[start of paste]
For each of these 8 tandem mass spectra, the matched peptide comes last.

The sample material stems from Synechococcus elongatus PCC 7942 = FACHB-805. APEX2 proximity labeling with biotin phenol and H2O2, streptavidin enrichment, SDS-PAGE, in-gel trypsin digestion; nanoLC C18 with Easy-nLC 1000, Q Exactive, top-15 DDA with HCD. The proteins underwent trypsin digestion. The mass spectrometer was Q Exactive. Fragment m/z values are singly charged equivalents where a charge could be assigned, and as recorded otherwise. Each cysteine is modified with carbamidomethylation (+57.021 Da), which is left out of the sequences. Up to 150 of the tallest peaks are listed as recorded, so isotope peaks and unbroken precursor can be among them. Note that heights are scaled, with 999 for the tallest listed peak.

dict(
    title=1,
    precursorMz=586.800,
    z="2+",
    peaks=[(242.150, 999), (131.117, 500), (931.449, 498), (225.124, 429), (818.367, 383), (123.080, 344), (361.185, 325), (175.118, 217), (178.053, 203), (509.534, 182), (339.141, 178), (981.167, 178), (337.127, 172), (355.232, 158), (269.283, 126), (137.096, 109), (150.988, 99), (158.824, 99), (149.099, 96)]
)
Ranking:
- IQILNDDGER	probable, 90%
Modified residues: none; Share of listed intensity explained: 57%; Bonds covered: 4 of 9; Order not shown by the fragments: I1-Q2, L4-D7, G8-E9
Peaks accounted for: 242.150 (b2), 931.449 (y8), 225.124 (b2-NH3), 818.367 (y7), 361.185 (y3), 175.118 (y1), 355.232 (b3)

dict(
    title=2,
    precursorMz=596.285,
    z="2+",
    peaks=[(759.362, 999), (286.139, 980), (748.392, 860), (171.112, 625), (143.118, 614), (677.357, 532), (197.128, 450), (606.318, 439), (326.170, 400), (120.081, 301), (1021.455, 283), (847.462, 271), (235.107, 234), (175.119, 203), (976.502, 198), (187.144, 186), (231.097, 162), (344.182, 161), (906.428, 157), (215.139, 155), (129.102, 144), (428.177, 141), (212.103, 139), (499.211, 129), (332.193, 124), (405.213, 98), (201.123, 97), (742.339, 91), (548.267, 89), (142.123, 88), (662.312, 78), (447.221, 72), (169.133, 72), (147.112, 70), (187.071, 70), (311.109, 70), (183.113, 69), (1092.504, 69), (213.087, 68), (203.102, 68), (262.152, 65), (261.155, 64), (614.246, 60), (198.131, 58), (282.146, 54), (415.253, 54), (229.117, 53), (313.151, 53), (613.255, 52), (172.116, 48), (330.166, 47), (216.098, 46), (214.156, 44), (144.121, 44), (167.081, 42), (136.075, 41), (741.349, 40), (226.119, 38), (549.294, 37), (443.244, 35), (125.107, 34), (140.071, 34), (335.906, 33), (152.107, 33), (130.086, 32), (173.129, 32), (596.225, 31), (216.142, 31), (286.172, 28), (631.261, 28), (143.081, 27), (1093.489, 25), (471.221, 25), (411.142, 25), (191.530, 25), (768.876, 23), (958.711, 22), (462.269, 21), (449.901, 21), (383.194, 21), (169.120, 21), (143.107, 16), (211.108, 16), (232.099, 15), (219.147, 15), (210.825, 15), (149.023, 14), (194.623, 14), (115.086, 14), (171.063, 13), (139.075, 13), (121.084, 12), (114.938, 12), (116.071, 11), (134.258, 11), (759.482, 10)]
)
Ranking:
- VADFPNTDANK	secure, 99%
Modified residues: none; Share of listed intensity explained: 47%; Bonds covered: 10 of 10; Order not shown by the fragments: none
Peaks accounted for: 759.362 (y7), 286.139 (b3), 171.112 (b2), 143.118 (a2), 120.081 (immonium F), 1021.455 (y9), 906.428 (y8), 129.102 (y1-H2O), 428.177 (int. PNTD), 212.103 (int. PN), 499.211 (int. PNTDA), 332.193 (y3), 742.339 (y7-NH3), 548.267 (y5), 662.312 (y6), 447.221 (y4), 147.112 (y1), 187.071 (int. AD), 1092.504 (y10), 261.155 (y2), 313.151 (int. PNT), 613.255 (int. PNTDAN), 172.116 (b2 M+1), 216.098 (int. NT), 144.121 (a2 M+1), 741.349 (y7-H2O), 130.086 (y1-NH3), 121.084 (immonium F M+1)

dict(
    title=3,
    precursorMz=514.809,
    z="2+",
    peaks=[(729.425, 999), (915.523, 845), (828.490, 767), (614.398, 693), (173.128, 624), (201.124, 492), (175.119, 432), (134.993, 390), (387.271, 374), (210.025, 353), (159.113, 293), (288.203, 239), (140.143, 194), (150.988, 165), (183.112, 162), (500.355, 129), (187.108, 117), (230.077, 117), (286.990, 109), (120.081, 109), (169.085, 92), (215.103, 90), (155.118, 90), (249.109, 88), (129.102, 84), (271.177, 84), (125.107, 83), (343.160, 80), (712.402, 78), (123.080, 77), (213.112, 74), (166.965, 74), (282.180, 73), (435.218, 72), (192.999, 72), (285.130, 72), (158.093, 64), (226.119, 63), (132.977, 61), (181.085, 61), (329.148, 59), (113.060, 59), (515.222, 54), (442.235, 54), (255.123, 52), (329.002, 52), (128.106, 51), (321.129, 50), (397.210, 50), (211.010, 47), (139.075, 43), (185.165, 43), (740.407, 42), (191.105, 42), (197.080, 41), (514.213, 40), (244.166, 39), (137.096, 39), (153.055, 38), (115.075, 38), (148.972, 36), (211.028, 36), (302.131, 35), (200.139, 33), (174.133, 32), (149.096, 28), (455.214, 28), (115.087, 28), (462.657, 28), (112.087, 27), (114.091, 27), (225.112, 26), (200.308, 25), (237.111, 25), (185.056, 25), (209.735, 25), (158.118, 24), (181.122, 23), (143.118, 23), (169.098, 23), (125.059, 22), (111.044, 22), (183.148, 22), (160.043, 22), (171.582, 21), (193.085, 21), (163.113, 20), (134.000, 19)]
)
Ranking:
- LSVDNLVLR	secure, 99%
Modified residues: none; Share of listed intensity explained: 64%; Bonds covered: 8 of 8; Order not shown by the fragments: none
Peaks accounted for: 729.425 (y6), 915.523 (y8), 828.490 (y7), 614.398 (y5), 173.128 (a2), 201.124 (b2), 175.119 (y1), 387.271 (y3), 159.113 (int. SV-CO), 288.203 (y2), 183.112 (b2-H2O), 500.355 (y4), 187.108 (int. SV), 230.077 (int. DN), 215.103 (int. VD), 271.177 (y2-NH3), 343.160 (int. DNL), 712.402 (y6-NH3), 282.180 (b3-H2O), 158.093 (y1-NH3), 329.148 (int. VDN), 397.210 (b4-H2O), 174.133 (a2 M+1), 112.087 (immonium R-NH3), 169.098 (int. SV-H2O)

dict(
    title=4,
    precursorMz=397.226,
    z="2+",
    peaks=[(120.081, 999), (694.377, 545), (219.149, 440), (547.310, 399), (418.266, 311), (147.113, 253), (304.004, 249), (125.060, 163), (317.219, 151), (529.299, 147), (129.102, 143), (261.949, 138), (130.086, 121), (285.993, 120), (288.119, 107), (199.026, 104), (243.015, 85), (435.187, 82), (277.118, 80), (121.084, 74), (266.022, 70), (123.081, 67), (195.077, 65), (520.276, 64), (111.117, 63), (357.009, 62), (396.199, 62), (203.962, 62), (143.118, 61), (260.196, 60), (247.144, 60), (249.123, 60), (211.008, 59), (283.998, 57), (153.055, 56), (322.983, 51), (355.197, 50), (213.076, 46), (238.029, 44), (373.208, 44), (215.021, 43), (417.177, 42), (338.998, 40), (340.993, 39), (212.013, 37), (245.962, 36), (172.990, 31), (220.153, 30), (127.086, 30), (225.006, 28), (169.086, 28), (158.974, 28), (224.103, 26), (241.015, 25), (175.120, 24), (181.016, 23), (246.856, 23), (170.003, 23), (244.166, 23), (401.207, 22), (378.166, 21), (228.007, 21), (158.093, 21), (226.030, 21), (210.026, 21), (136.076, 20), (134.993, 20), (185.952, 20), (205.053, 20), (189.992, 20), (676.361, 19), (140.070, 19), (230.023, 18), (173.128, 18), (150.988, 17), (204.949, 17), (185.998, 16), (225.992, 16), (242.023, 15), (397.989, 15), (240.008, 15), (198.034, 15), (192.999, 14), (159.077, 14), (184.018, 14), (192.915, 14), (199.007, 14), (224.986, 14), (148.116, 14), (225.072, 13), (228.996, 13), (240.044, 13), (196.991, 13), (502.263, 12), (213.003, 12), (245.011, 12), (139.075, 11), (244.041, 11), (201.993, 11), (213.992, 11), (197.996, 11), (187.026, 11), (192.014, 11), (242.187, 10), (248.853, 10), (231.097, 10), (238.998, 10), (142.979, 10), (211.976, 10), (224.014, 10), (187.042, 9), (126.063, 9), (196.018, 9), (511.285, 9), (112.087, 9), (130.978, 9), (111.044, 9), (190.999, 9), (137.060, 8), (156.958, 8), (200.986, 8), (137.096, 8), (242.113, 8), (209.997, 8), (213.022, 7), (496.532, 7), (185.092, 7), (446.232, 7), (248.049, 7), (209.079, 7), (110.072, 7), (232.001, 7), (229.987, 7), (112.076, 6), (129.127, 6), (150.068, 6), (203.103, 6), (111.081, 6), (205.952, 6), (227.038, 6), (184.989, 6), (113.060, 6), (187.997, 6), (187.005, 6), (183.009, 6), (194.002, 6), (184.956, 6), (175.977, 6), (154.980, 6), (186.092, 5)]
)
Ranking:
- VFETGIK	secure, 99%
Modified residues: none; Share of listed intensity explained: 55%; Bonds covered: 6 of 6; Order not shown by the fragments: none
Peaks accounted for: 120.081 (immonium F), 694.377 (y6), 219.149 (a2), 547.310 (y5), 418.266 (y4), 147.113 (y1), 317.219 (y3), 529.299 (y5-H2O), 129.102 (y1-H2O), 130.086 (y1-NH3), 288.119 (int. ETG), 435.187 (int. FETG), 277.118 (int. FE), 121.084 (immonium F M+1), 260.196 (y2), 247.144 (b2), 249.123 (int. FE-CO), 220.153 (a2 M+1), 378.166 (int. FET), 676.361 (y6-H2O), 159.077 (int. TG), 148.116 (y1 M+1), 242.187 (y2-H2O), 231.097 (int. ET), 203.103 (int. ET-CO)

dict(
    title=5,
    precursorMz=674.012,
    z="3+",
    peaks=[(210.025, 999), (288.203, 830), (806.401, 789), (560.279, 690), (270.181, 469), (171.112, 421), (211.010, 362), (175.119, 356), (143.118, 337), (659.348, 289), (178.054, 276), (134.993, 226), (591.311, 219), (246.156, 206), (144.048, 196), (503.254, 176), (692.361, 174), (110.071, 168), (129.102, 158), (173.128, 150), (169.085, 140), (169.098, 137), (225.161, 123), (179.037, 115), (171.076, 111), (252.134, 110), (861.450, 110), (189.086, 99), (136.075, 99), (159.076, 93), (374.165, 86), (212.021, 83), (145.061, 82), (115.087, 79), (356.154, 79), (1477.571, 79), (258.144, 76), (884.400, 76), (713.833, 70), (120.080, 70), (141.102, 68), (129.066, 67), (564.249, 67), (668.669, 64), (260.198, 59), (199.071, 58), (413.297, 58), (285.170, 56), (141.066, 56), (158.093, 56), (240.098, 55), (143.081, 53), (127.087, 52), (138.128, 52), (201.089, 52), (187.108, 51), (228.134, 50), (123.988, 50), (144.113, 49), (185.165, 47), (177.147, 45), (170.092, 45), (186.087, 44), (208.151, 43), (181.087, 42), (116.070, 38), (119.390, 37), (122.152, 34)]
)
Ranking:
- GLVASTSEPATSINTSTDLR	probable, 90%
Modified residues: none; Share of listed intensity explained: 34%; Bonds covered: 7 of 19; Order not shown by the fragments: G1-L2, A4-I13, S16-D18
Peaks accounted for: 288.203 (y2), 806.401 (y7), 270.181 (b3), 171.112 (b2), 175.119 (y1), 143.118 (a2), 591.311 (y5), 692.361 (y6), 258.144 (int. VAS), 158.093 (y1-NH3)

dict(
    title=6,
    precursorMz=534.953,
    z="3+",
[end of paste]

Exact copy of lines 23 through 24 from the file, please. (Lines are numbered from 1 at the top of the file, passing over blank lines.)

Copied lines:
dict(
    title=3,